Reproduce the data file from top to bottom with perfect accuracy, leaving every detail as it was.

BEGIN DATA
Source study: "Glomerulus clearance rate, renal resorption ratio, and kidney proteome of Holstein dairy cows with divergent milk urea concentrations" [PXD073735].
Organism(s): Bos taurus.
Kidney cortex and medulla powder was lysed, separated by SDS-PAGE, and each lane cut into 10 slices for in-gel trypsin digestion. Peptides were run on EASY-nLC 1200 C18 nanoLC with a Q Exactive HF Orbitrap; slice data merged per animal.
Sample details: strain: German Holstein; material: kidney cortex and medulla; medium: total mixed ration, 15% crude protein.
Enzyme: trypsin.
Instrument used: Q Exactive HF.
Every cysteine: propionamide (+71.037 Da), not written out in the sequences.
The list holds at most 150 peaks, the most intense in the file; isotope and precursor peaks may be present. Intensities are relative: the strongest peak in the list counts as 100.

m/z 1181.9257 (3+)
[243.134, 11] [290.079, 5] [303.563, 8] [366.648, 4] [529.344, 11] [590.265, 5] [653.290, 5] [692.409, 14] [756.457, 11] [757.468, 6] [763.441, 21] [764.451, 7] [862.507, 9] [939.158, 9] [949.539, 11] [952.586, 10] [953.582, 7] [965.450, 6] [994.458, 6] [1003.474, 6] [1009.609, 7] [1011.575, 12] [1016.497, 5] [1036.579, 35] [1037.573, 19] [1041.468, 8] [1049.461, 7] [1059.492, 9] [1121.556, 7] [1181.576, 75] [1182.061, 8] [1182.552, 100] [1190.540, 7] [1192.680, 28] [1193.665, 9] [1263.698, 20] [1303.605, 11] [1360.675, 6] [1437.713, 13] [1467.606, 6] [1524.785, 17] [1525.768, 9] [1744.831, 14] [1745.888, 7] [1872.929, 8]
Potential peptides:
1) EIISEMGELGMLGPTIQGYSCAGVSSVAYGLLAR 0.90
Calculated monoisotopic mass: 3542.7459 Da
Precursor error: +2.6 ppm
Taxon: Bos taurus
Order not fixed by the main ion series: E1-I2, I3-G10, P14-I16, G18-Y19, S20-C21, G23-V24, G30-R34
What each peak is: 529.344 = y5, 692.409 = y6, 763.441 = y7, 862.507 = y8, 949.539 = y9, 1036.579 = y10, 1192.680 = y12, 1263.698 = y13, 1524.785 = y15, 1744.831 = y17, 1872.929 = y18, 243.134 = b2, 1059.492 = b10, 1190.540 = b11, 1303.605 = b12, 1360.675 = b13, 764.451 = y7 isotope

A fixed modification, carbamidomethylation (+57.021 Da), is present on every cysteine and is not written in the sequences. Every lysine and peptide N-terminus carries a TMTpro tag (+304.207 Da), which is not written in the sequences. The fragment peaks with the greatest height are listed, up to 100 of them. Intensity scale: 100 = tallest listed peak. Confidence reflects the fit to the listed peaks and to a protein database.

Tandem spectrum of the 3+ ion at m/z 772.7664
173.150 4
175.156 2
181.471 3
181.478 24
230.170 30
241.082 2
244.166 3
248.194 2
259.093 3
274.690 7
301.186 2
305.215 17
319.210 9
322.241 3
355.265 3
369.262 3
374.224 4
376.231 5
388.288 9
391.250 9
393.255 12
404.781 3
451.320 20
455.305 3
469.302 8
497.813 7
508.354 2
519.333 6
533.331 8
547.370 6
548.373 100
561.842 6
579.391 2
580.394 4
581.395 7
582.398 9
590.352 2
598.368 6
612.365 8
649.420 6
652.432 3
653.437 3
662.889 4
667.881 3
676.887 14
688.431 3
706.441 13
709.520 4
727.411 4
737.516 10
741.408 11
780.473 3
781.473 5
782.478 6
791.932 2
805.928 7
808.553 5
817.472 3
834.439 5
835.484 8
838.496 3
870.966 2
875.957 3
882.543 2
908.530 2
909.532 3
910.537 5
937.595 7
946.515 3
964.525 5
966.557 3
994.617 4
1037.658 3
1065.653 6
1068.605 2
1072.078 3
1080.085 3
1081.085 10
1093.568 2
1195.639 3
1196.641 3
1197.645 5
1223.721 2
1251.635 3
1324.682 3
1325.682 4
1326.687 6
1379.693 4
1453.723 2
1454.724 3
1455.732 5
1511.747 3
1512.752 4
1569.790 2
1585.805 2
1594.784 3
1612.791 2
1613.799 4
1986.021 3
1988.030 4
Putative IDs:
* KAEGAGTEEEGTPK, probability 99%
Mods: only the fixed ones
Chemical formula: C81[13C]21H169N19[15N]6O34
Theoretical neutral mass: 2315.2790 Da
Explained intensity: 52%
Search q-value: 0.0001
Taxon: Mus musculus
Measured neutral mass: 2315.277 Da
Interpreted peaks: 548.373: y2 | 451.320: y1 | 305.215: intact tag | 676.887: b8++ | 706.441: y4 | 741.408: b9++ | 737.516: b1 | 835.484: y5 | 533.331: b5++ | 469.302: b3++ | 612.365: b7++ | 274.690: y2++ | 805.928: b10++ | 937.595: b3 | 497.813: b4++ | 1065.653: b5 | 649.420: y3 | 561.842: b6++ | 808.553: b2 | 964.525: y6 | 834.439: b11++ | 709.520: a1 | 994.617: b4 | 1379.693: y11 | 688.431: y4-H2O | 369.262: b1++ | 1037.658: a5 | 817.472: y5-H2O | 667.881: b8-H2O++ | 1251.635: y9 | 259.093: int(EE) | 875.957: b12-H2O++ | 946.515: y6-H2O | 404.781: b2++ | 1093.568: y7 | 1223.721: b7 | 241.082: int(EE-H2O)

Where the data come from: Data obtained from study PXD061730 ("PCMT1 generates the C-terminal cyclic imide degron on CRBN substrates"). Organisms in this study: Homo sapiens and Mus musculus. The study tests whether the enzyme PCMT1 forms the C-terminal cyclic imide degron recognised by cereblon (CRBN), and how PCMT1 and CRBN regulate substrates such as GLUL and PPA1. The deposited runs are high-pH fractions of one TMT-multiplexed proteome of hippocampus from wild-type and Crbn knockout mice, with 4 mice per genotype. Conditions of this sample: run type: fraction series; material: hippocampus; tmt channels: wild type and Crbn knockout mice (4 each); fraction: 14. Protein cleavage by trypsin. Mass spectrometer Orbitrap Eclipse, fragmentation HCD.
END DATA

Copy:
Source study: "Glomerulus clearance rate, renal resorption ratio, and kidney proteome of Holstein dairy cows with divergent milk urea concentrations" [PXD073735].
Organism(s): Bos taurus.
Kidney cortex and medulla powder was lysed, separated by SDS-PAGE, and each lane cut into 10 slices for in-gel trypsin digestion. Peptides were run on EASY-nLC 1200 C18 nanoLC with a Q Exactive HF Orbitrap; slice data merged per animal.
Sample details: strain: German Holstein; material: kidney cortex and medulla; medium: total mixed ration, 15% crude protein.
Enzyme: trypsin.
Instrument used: Q Exactive HF.
Every cysteine: propionamide (+71.037 Da), not written out in the sequences.
The list holds at most 150 peaks, the most intense in the file; isotope and precursor peaks may be present. Intensities are relative: the strongest peak in the list counts as 100.

m/z 1181.9257 (3+)
[243.134, 11] [290.079, 5] [303.563, 8] [366.648, 4] [529.344, 11] [590.265, 5] [653.290, 5] [692.409, 14] [756.457, 11] [757.468, 6] [763.441, 21] [764.451, 7] [862.507, 9] [939.158, 9] [949.539, 11] [952.586, 10] [953.582, 7] [965.450, 6] [994.458, 6] [1003.474, 6] [1009.609, 7] [1011.575, 12] [1016.497, 5] [1036.579, 35] [1037.573, 19] [1041.468, 8] [1049.461, 7] [1059.492, 9] [1121.556, 7] [1181.576, 75] [1182.061, 8] [1182.552, 100] [1190.540, 7] [1192.680, 28] [1193.665, 9] [1263.698, 20] [1303.605, 11] [1360.675, 6] [1437.713, 13] [1467.606, 6] [1524.785, 17] [1525.768, 9] [1744.831, 14] [1745.888, 7] [1872.929, 8]
Potential peptides:
1) EIISEMGELGMLGPTIQGYSCAGVSSVAYGLLAR 0.90
Calculated monoisotopic mass: 3542.7459 Da
Precursor error: +2.6 ppm
Taxon: Bos taurus
Order not fixed by the main ion series: E1-I2, I3-G10, P14-I16, G18-Y19, S20-C21, G23-V24, G30-R34
What each peak is: 529.344 = y5, 692.409 = y6, 763.441 = y7, 862.507 = y8, 949.539 = y9, 1036.579 = y10, 1192.680 = y12, 1263.698 = y13, 1524.785 = y15, 1744.831 = y17, 1872.929 = y18, 243.134 = b2, 1059.492 = b10, 1190.540 = b11, 1303.605 = b12, 1360.675 = b13, 764.451 = y7 isotope

A fixed modification, carbamidomethylation (+57.021 Da), is present on every cysteine and is not written in the sequences. Every lysine and peptide N-terminus carries a TMTpro tag (+304.207 Da), which is not written in the sequences. The fragment peaks with the greatest height are listed, up to 100 of them. Intensity scale: 100 = tallest listed peak. Confidence reflects the fit to the listed peaks and to a protein database.

Tandem spectrum of the 3+ ion at m/z 772.7664
173.150 4
175.156 2
181.471 3
181.478 24
230.170 30
241.082 2
244.166 3
248.194 2
259.093 3
274.690 7
301.186 2
305.215 17
319.210 9
322.241 3
355.265 3
369.262 3
374.224 4
376.231 5
388.288 9
391.250 9
393.255 12
404.781 3
451.320 20
455.305 3
469.302 8
497.813 7
508.354 2
519.333 6
533.331 8
547.370 6
548.373 100
561.842 6
579.391 2
580.394 4
581.395 7
582.398 9
590.352 2
598.368 6
612.365 8
649.420 6
652.432 3
653.437 3
662.889 4
667.881 3
676.887 14
688.431 3
706.441 13
709.520 4
727.411 4
737.516 10
741.408 11
780.473 3
781.473 5
782.478 6
791.932 2
805.928 7
808.553 5
817.472 3
834.439 5
835.484 8
838.496 3
870.966 2
875.957 3
882.543 2
908.530 2
909.532 3
910.537 5
937.595 7
946.515 3
964.525 5
966.557 3
994.617 4
1037.658 3
1065.653 6
1068.605 2
1072.078 3
1080.085 3
1081.085 10
1093.568 2
1195.639 3
1196.641 3
1197.645 5
1223.721 2
1251.635 3
1324.682 3
1325.682 4
1326.687 6
1379.693 4
1453.723 2
1454.724 3
1455.732 5
1511.747 3
1512.752 4
1569.790 2
1585.805 2
1594.784 3
1612.791 2
1613.799 4
1986.021 3
1988.030 4
Putative IDs:
* KAEGAGTEEEGTPK, probability 99%
Mods: only the fixed ones
Chemical formula: C81[13C]21H169N19[15N]6O34
Theoretical neutral mass: 2315.2790 Da
Explained intensity: 52%
Search q-value: 0.0001
Taxon: Mus musculus
Measured neutral mass: 2315.277 Da
Interpreted peaks: 548.373: y2 | 451.320: y1 | 305.215: intact tag | 676.887: b8++ | 706.441: y4 | 741.408: b9++ | 737.516: b1 | 835.484: y5 | 533.331: b5++ | 469.302: b3++ | 612.365: b7++ | 274.690: y2++ | 805.928: b10++ | 937.595: b3 | 497.813: b4++ | 1065.653: b5 | 649.420: y3 | 561.842: b6++ | 808.553: b2 | 964.525: y6 | 834.439: b11++ | 709.520: a1 | 994.617: b4 | 1379.693: y11 | 688.431: y4-H2O | 369.262: b1++ | 1037.658: a5 | 817.472: y5-H2O | 667.881: b8-H2O++ | 1251.635: y9 | 259.093: int(EE) | 875.957: b12-H2O++ | 946.515: y6-H2O | 404.781: b2++ | 1093.568: y7 | 1223.721: b7 | 241.082: int(EE-H2O)

Where the data come from: Data obtained from study PXD061730 ("PCMT1 generates the C-terminal cyclic imide degron on CRBN substrates"). Organisms in this study: Homo sapiens and Mus musculus. The study tests whether the enzyme PCMT1 forms the C-terminal cyclic imide degron recognised by cereblon (CRBN), and how PCMT1 and CRBN regulate substrates such as GLUL and PPA1. The deposited runs are high-pH fractions of one TMT-multiplexed proteome of hippocampus from wild-type and Crbn knockout mice, with 4 mice per genotype. Conditions of this sample: run type: fraction series; material: hippocampus; tmt channels: wild type and Crbn knockout mice (4 each); fraction: 14. Protein cleavage by trypsin. Mass spectrometer Orbitrap Eclipse, fragmentation HCD.